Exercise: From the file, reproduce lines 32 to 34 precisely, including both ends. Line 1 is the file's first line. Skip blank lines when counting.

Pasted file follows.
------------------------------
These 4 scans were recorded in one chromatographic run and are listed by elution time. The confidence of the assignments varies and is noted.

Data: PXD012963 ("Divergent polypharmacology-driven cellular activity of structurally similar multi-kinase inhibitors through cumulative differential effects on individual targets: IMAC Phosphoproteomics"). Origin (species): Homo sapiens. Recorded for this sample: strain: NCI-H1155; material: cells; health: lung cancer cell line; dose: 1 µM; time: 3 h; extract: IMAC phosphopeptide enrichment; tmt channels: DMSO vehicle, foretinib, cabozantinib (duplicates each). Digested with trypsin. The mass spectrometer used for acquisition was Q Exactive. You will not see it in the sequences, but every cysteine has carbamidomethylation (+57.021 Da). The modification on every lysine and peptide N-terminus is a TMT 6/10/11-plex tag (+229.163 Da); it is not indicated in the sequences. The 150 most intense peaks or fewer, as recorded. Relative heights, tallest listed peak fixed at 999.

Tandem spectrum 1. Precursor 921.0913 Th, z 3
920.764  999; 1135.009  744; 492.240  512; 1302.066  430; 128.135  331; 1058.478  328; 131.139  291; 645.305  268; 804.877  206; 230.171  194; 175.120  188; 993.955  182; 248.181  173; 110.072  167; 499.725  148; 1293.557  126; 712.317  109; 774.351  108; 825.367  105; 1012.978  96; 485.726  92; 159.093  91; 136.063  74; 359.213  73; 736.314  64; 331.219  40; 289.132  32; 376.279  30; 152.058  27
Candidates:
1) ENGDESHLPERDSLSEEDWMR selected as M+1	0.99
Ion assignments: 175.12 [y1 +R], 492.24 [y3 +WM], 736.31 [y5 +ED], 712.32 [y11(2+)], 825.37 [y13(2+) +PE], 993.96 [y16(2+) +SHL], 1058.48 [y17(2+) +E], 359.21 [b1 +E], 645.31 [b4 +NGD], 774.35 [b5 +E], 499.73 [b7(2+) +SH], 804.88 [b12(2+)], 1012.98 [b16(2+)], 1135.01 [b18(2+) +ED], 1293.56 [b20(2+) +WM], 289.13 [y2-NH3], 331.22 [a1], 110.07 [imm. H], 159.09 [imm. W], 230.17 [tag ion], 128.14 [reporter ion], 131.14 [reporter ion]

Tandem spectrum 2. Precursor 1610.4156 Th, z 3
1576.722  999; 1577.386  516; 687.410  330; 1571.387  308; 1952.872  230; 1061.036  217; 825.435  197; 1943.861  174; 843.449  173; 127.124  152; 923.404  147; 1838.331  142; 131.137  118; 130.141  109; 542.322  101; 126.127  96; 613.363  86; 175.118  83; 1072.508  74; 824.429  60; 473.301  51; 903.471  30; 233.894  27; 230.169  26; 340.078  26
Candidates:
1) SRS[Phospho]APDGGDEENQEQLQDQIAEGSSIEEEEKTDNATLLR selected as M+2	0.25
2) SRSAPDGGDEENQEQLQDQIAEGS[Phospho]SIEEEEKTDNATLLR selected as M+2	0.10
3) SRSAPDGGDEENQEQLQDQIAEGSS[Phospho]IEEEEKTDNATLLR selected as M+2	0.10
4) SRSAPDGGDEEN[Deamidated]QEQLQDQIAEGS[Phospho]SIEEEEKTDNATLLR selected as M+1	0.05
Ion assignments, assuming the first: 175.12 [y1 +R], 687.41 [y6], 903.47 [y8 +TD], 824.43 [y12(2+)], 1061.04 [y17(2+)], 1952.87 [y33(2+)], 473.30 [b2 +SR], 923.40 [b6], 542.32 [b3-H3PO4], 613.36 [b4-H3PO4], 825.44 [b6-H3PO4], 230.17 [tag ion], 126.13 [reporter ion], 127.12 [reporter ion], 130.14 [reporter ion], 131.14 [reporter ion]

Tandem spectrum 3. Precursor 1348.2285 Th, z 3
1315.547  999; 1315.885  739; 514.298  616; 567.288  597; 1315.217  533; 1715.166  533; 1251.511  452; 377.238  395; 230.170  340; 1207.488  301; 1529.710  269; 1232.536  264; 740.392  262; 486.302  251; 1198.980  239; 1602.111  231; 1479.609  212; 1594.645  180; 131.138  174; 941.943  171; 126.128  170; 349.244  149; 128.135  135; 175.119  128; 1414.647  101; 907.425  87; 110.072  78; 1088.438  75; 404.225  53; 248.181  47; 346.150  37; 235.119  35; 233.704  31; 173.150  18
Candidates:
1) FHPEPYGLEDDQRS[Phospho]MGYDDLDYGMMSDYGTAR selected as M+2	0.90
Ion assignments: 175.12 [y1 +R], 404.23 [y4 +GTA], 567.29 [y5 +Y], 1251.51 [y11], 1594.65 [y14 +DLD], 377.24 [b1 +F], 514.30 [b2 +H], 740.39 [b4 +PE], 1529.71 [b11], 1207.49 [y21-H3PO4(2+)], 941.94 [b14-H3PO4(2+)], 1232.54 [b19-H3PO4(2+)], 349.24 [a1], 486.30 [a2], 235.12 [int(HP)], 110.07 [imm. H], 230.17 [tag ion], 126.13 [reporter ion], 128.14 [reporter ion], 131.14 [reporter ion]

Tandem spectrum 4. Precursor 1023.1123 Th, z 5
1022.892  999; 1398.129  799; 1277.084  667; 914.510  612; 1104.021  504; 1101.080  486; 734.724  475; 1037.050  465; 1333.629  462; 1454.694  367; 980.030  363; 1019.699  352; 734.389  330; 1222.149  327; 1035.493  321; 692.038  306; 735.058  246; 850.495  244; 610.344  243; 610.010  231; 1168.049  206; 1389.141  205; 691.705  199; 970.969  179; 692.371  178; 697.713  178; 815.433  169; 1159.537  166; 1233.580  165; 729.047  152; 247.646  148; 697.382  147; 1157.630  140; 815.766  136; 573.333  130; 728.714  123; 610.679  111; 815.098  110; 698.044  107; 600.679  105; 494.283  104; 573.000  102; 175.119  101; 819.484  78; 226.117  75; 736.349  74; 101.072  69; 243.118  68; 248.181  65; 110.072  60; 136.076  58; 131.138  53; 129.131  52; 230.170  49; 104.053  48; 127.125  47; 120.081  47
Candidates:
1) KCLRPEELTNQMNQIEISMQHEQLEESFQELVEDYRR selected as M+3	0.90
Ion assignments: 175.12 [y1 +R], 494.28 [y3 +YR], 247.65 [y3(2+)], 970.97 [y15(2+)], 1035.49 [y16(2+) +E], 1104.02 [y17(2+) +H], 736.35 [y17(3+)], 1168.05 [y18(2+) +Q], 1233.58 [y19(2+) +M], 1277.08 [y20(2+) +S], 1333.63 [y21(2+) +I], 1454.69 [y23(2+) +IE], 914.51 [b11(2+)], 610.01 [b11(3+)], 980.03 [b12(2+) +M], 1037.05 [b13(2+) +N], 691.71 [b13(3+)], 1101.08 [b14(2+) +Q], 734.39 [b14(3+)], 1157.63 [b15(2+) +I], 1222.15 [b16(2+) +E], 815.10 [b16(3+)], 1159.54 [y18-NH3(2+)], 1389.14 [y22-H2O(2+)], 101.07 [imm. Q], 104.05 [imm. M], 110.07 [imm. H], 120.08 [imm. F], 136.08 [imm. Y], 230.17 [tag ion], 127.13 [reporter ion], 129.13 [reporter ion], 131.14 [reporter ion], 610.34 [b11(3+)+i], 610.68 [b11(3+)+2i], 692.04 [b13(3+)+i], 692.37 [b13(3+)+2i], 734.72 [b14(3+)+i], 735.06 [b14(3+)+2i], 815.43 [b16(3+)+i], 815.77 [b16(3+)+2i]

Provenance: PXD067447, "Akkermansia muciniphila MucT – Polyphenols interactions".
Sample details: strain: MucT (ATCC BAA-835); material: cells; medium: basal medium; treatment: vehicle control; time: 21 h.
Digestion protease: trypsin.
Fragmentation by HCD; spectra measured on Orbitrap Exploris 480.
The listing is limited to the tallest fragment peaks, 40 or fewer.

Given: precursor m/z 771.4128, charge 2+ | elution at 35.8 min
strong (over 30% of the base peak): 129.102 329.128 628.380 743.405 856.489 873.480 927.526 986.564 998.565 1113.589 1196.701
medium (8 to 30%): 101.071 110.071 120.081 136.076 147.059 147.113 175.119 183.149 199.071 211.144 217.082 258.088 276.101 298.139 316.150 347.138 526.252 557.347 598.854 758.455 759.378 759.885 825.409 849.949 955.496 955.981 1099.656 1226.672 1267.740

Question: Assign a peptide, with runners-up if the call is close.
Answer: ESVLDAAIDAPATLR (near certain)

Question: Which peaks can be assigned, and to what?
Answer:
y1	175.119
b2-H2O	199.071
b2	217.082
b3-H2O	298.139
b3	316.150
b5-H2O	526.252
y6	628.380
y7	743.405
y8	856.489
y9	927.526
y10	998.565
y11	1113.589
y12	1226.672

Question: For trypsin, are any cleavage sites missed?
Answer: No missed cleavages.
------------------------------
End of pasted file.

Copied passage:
strong (over 30% of the base peak): 129.102 329.128 628.380 743.405 856.489 873.480 927.526 986.564 998.565 1113.589 1196.701
medium (8 to 30%): 101.071 110.071 120.081 136.076 147.059 147.113 175.119 183.149 199.071 211.144 217.082 258.088 276.101 298.139 316.150 347.138 526.252 557.347 598.854 758.455 759.378 759.885 825.409 849.949 955.496 955.981 1099.656 1226.672 1267.740

Question: Assign a peptide, with runners-up if the call is close.